We spoke with Jaydene Tucker, Registered Psychologist with PeopleSense by Altius, to discuss workplace bullying – does it exist, if so how, and to mark National Day of Action Against Bullying, what can be done?
Does bullying in the workplace really happen?
Yes, unfortunately I have had an array of clients that have presented with issues related to bullying within the workplace. People underestimate the impact that bullying and toxic work environments have on both psychological and physical health.
Despite increasing awareness of the issue, reports from organisations such as Safe Work Australia indicate that workplace bullying is on the rise. These trends definitely call for more to be done, which is why days such as the National Day of Action Against Bullying are so important.
In which industries and sectors is workplace bullying commonplace?
Workplace bullying can happen in any organisation or workplace and it’s been interesting to see the wide range of employee types that these issues span across – different ages, genders, industries and position levels.
Research by Safe Work Australia has indicated that there have been high levels of bullying across labour industries, health and community services, education, administration and defence. That being said, I have certainly had clients outside of these industry and sector types that have reported incidents of bullying.
How does bullying typically occur?
When we talk about ‘bullying’ we’re referring to repeated behaviours where someone is acting unfavourably towards someone, or a group of people. These behaviours can be separated into ‘overt’ and ‘covert’ bullying behaviours.
Overt behaviours are quite explicit and may include things such as physical assault or violence; verbal or written abuse; debasing someone on the grounds of gender, age, religion or sexual orientation; teasing someone or making someone the brunt of practical jokes; or spreading misinformation or malicious rumours.
Covert behaviours on the other hand may be less obvious and may include things such as unreasonably overloading a person with work; setting timelines that are difficult to achieve or constantly changing deadlines; unfairly assigning unpleasant tasks; unfair treatment relating to accessing entitlements such as leave or training; denying breaks or changing work schedules to inconvenience someone.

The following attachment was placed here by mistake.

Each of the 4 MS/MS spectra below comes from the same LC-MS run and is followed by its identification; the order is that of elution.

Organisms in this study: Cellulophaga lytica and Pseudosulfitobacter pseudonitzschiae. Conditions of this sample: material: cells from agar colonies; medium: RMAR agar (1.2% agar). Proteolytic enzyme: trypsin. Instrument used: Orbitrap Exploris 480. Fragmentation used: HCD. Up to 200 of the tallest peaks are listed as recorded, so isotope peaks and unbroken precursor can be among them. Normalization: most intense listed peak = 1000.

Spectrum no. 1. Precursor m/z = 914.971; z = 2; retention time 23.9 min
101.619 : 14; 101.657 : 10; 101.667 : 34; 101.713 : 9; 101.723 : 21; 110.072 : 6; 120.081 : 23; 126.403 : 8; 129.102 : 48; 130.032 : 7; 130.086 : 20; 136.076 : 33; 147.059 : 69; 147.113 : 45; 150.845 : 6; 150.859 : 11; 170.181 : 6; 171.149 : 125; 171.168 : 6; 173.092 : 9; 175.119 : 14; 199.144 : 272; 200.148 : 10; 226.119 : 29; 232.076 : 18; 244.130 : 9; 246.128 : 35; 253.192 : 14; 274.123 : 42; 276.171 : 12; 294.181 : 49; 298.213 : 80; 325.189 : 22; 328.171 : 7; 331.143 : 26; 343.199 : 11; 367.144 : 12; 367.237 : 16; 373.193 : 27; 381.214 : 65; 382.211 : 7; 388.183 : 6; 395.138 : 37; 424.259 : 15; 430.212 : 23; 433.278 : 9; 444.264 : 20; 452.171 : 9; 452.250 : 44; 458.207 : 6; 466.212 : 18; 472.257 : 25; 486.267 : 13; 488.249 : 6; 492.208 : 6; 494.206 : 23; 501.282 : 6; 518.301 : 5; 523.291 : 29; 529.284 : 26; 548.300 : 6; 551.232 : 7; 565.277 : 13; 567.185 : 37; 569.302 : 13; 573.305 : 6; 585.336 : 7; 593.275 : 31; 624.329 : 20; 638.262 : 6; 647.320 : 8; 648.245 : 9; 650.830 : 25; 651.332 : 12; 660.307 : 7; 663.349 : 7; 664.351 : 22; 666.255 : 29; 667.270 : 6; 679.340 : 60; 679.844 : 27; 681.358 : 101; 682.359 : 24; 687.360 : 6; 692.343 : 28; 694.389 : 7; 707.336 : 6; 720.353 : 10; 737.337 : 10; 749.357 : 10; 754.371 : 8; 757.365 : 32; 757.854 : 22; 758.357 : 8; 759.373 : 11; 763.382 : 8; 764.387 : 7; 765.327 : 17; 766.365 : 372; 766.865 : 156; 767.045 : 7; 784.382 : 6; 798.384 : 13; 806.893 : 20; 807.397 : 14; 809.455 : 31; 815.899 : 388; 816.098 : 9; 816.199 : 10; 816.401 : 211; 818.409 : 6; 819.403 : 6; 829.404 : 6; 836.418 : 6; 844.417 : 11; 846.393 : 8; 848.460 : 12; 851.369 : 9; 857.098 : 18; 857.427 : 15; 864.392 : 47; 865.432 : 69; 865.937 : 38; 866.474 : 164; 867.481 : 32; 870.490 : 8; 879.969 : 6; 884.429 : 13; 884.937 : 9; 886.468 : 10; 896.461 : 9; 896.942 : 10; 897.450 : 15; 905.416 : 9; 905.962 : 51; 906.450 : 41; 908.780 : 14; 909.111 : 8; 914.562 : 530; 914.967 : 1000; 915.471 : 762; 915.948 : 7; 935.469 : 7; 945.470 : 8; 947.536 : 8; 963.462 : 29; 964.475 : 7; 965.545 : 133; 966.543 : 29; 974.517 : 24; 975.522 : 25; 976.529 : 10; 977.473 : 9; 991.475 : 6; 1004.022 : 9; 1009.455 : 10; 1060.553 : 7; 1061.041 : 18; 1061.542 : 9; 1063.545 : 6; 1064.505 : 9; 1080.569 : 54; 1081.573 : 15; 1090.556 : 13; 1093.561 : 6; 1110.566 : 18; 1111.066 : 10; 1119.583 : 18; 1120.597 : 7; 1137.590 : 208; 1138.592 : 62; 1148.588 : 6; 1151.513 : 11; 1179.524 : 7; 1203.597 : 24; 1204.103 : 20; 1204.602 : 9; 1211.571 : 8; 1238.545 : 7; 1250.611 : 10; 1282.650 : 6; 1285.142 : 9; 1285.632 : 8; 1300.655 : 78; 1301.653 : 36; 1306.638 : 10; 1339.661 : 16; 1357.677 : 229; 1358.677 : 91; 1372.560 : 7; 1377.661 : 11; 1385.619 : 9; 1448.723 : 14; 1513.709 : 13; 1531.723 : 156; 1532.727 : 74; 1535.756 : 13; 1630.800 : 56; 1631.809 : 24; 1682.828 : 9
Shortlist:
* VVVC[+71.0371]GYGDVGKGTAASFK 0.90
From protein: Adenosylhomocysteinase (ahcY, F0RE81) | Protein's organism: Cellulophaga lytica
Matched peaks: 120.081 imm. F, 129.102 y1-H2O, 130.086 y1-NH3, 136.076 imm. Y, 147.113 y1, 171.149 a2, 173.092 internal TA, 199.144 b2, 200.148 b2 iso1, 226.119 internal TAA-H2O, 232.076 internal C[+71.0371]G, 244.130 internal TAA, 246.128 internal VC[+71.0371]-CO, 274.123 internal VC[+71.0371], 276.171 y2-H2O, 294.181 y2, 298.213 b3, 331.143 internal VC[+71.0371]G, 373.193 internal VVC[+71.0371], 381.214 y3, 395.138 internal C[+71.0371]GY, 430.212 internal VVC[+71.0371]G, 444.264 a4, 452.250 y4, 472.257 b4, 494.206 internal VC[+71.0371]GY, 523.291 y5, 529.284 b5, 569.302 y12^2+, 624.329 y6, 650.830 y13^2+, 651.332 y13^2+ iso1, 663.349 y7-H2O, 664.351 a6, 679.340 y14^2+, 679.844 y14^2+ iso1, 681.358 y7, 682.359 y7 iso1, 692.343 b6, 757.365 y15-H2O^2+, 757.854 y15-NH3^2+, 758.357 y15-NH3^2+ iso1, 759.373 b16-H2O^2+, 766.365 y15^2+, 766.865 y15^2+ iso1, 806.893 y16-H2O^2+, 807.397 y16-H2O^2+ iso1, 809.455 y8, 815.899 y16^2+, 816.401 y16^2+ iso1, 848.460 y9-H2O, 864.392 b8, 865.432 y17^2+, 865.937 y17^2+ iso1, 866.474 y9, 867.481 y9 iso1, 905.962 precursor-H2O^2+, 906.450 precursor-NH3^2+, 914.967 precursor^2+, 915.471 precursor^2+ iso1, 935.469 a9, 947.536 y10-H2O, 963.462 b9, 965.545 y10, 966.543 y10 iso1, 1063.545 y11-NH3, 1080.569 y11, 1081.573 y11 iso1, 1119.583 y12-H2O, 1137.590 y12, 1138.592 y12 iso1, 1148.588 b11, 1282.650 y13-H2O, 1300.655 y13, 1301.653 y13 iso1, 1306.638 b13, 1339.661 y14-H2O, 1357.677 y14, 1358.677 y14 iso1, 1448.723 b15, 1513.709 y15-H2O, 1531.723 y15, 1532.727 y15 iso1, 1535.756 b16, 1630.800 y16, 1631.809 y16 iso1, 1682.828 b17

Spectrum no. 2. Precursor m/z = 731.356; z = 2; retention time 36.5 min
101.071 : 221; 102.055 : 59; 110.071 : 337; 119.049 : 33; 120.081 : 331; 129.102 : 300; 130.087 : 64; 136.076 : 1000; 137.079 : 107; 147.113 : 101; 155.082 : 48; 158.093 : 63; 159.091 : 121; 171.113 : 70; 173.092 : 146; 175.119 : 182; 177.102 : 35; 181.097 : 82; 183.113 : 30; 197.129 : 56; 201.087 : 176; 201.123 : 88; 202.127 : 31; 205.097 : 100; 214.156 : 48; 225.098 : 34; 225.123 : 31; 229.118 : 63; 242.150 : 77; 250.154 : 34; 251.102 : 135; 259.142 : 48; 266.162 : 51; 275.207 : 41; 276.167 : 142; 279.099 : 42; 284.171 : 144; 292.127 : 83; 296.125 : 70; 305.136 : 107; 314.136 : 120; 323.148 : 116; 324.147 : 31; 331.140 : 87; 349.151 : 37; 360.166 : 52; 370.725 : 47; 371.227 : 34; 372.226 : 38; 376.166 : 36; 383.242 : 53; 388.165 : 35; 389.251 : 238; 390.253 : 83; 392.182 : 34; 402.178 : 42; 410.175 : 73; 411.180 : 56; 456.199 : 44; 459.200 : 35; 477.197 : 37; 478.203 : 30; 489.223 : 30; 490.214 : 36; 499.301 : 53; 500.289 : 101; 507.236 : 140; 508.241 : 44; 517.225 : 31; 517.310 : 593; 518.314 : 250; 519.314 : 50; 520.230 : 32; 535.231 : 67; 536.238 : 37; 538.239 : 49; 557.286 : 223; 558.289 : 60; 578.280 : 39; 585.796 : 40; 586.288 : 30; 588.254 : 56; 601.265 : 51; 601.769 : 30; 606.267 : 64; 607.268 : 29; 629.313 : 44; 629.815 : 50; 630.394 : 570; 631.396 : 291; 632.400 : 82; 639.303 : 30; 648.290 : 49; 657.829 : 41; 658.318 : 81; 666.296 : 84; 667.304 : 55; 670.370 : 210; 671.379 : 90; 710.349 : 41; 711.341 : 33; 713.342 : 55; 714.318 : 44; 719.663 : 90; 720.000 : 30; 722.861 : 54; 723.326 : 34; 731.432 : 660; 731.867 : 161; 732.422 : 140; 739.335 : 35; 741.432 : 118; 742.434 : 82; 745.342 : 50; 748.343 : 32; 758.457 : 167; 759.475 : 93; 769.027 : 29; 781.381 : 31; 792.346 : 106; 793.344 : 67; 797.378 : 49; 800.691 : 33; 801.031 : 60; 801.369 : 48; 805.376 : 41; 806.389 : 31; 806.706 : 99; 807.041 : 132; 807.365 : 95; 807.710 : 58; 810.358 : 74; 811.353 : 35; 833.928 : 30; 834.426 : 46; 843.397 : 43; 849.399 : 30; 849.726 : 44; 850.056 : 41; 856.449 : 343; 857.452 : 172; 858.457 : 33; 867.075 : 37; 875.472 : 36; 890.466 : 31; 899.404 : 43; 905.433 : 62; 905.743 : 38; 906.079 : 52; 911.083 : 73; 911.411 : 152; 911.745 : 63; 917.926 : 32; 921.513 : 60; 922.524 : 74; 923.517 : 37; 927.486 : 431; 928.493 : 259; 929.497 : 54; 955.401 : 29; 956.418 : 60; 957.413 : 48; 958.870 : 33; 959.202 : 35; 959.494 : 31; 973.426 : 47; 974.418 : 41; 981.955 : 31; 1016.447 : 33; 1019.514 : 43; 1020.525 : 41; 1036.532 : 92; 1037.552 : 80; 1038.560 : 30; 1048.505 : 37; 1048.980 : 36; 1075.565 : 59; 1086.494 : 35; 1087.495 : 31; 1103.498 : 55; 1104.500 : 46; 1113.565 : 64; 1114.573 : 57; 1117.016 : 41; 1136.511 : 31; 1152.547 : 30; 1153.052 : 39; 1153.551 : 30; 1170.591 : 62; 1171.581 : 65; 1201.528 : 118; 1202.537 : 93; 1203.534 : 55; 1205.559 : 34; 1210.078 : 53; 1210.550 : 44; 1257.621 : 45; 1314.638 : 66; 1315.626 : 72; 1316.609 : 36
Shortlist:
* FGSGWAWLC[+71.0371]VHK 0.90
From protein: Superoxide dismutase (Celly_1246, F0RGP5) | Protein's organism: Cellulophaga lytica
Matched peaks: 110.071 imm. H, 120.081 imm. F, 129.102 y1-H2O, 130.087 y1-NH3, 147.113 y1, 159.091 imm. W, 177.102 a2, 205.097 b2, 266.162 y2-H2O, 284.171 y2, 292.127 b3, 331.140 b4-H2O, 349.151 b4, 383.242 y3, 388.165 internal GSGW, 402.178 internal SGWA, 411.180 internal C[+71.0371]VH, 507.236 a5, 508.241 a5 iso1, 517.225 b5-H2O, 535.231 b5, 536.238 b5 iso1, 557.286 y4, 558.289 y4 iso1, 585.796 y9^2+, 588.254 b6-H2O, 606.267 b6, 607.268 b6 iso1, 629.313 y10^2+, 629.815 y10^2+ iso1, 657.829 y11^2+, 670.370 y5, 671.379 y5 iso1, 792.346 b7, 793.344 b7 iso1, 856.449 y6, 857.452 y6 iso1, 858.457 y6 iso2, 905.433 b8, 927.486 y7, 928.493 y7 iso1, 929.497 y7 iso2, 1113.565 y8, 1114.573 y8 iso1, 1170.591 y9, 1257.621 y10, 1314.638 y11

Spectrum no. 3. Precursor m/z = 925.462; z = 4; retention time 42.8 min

How does awareness of workplace bullying help?
The real challenge that I often see in my practice comes when bullying is in the form of covert behaviours. Employees often report feeling that there is not enough explicit evidence to justify their claims, leading to reluctance to take action in fear that their claims won’t be taken seriously.
Awareness is critical to people knowing what constitutes bullying, what impact it has, how common bullying is, what peoples’ responsibilities are, and what actions can be taken to address it. Campaigns provide organisations the opportunity to establish a strong stance against bullying, to inform employees on bullying and workplace policies and procedures relating to bullying and to generally foster communication about this important issue.
Where should the focus of campaigns and interventions be?
Interventions to reduce bullying and harassment in the workplace should focus on promoting psychological health in the workplace. Research by Safe Work Australia has indicated that as workers’ psychological and emotional demands increase, so did the prevalence of bullying. In contrast, as job resources and management commitment to psychological health and safety increased, the prevalence of bullying decreased.
This research points to the need for a holistic approach in addressing this issue at all levels. By taking a holistic approach, organisations can work towards establishing a positive workplace culture and climate that values and prioritises psychological health.
What can organisations do?
There are a number of actions that can be taken by organisations to prevent and address bullying in the workplace. Some of these might include: